Banks to Set Tone for European Stocks

Robin Knight |Assistant Web Producer

The fate of European stocks rests with banks next week, as big financial institutions are due to report earnings and investors will remain very nervous about the health of the sector, analysts said on Friday.

The week will be peppered by potentially market-moving numbers from the likes of Barclays, BNP Paribas and Alliance & Leicester. Signs of deepening problems could set back hopes of a recovery in the major indexes, according to Geoff Wilkinson, head of investment research at Mint Partners.

"Banks are a bellwether indicator for the overall economy," Wilkinson told

Without a recovery in banking stocks, a broader rebound in the stock markets is unlikely, Wilkinson said.

Fears of further writedowns by the major banks will cast a shadow over the week, following comments from Citigroup analysts on Friday that UBS could face another $18 billion in writedowns.

The Swiss bank already wrote down $18 billion last year because of its exposure to risky U.S. mortgages and related assets, and Citigroup estimated that for its remaining exposure of $80 billion, UBS could mark down between 12 billion and 20 billion Swiss francs.

A UBS spokesman declined to comment on future writedowns, saying only "our exposures are disclosed."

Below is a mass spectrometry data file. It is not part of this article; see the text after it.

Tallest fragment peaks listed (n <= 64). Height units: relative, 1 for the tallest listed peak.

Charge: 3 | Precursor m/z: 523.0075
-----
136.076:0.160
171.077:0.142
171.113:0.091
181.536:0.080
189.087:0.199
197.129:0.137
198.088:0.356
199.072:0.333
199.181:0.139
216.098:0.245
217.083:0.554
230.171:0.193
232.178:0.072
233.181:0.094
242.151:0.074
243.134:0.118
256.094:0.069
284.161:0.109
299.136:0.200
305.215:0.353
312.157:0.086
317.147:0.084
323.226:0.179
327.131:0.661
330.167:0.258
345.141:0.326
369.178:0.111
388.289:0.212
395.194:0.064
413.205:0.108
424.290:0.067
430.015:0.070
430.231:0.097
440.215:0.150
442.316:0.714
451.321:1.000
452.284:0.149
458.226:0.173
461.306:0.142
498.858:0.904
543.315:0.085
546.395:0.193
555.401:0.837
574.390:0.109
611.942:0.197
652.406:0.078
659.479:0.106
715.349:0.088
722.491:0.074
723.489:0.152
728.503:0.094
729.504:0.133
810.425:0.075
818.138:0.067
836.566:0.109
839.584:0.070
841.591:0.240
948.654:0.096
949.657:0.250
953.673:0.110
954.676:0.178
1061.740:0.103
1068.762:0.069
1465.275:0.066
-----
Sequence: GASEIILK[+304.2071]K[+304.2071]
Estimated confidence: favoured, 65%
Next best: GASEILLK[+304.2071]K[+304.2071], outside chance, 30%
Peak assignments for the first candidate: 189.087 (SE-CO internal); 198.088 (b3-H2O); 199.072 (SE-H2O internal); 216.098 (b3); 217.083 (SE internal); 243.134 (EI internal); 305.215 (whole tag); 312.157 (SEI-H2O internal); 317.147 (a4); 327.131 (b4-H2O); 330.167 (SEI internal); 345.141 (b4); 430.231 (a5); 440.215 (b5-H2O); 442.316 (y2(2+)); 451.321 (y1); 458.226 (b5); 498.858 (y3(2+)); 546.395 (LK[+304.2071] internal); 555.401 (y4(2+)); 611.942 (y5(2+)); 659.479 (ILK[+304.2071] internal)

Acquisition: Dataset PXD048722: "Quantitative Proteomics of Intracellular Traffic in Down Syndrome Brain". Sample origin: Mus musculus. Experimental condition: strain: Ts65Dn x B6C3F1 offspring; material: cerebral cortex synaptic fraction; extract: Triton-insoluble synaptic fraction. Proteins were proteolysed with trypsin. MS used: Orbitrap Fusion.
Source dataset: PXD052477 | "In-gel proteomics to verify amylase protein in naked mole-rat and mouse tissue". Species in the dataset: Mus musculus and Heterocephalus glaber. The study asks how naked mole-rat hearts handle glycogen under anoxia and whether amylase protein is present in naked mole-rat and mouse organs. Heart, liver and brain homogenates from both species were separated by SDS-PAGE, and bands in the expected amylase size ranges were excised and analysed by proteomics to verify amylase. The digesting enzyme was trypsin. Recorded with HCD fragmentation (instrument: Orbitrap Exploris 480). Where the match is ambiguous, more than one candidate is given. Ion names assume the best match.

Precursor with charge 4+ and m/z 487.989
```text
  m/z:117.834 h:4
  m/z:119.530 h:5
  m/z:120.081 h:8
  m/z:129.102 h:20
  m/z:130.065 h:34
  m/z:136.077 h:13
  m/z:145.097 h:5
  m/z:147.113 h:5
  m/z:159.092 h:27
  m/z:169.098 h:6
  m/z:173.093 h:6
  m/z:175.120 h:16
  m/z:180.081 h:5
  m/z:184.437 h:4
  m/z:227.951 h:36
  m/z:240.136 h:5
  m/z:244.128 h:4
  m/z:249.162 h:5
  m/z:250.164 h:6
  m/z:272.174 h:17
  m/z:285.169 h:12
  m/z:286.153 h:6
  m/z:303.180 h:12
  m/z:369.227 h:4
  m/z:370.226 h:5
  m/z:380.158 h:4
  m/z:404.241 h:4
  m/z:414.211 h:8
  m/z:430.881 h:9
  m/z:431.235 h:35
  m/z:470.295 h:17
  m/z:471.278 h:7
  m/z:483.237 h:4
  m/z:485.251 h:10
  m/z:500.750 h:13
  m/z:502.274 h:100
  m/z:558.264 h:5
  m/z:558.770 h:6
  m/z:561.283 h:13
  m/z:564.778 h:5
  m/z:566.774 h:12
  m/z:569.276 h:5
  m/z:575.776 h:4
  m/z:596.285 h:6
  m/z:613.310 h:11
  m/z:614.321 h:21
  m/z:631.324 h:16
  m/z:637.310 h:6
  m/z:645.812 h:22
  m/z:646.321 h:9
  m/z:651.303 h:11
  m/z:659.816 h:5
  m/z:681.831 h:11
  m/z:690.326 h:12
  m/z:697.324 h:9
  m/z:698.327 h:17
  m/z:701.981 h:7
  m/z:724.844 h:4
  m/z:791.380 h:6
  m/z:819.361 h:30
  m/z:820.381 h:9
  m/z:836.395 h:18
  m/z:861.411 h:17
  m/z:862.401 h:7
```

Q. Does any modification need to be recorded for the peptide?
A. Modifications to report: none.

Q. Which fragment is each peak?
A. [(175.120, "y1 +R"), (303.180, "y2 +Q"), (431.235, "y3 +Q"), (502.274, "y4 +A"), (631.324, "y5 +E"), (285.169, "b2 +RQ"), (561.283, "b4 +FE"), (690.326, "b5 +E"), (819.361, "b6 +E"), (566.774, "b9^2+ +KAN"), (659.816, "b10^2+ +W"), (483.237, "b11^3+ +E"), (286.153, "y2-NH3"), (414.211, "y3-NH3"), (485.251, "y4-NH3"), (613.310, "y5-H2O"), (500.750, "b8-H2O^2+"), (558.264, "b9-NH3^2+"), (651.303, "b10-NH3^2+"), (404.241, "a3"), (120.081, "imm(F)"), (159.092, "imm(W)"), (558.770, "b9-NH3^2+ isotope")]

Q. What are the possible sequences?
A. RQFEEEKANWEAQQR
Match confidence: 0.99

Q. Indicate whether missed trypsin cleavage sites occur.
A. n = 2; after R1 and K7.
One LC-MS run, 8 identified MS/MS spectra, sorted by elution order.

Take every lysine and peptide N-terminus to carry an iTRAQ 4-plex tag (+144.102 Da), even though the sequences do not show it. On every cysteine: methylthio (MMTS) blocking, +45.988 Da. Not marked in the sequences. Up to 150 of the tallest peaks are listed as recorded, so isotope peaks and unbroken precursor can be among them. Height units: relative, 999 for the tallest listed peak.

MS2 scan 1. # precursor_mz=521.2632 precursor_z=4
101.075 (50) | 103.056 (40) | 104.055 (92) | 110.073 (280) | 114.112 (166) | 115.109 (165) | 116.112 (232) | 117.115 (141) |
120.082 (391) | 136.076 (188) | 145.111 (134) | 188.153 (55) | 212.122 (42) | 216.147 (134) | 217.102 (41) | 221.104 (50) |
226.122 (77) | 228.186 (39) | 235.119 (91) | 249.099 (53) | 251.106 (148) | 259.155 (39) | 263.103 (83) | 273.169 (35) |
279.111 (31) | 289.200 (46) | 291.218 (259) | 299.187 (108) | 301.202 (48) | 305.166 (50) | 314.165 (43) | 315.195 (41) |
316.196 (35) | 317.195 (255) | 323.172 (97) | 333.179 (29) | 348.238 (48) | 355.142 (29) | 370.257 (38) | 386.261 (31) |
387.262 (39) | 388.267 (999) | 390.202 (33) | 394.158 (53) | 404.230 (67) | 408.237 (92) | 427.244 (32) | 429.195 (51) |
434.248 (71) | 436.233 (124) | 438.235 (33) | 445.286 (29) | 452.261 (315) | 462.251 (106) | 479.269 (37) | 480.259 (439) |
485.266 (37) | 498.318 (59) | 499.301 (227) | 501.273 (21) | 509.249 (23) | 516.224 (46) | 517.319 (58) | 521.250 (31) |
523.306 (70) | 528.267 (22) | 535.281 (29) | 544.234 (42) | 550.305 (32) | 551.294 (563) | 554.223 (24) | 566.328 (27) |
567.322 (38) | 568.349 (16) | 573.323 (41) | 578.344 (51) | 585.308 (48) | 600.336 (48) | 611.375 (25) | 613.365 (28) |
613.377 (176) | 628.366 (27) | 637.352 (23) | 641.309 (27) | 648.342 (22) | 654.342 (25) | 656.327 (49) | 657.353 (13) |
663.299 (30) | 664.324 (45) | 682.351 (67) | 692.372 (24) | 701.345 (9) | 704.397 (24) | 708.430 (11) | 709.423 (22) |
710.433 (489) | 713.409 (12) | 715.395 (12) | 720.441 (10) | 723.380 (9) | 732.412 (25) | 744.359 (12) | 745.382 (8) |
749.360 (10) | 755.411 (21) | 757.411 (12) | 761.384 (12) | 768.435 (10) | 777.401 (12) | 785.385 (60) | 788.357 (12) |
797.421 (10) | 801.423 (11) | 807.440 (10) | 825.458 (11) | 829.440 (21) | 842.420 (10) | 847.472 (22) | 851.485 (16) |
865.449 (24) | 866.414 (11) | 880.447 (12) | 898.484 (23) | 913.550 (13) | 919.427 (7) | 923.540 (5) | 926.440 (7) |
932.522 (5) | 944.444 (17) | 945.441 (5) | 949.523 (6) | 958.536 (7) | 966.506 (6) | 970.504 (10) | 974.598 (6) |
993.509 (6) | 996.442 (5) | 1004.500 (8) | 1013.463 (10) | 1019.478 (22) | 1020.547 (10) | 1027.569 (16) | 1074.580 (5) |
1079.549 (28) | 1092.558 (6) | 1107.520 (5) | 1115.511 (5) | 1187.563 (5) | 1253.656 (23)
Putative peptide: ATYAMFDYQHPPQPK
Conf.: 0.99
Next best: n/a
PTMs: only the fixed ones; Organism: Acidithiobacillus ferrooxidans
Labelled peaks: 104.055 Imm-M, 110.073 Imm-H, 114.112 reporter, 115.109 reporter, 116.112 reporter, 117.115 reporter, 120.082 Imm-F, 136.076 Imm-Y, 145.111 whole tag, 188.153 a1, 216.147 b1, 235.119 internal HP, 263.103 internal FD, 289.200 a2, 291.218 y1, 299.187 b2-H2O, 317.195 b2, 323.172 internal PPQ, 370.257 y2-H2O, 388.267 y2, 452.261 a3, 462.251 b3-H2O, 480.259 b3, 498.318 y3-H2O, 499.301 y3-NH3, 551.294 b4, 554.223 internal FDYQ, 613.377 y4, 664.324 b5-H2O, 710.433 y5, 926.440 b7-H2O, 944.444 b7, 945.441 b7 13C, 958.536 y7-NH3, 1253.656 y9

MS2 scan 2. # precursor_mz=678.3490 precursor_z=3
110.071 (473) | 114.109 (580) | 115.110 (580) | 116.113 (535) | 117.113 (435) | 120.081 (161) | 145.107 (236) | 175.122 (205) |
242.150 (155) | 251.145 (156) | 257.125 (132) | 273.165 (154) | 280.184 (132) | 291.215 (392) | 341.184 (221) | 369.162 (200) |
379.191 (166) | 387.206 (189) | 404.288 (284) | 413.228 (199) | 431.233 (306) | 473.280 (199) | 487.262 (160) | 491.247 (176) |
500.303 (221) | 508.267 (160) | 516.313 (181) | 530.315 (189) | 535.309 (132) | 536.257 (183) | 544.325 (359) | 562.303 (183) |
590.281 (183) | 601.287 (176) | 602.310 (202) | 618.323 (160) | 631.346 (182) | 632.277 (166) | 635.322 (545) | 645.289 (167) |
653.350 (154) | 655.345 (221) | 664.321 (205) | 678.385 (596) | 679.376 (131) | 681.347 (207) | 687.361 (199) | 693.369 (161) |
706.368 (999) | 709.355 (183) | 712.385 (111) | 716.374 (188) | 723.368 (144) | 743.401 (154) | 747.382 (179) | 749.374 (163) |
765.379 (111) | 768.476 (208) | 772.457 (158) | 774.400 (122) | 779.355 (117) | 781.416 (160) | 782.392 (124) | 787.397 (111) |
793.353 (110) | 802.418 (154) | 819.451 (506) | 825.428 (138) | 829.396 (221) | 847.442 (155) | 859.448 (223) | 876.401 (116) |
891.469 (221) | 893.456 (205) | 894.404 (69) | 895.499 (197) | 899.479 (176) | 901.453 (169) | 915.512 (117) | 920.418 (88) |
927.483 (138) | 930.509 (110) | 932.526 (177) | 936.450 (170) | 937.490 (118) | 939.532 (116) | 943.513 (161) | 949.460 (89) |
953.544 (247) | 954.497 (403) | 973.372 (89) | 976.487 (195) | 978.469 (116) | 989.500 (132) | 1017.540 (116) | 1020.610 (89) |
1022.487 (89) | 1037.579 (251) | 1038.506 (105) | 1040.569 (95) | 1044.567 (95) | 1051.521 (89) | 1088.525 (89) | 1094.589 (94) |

"If the market deteriorates further there definitely would be more writedowns, but not only at UBS," Georg Kanders, analyst from WestLB Research, told

Ray of Hope?

But other analysts think the worst of the writedowns might be over, as the biggest ones have already been accounted for.

"The end of the European earnings announcements will signal a low point of subprime-related issues," Ralph Silva, an analyst from Tower Group, said.

The EuroStoxx banking index has wiped out all gains made since the end of 2005.

Economic data will also be closely watched for signs the banks' troubles are feeding through to the real economy, in releases such as the Euro Zone Purchasing Managers’ Index on Friday. However, it may be too early to see the full effect on economic activity, Wilkinson told

"The real economy doesn’t stop working because financial analysts call a recession, it may be a few more months before we see hard evidence in the economy," Wilkinson said.

Adding to the overall picture are key earnings reports from German pharmaceutical company Merck and UK drink and snacks maker Cadbury Schweppes.

Dutch insurance giant's ING earnings, due out on February 20, will be closely watched as ING's shares fell this week on speculation that it would announce writedowns because of exposure to the U.S. market.

Meanwhile the independence of Kosovo hangs in the balance as EU foreign ministers prepare to vote on the country's future at a meeting on Tuesday.

And investors should get an insight into the Bank of England’s interest rate policy as minutes from the recent rate-cutting meeting will be released on Wednesday.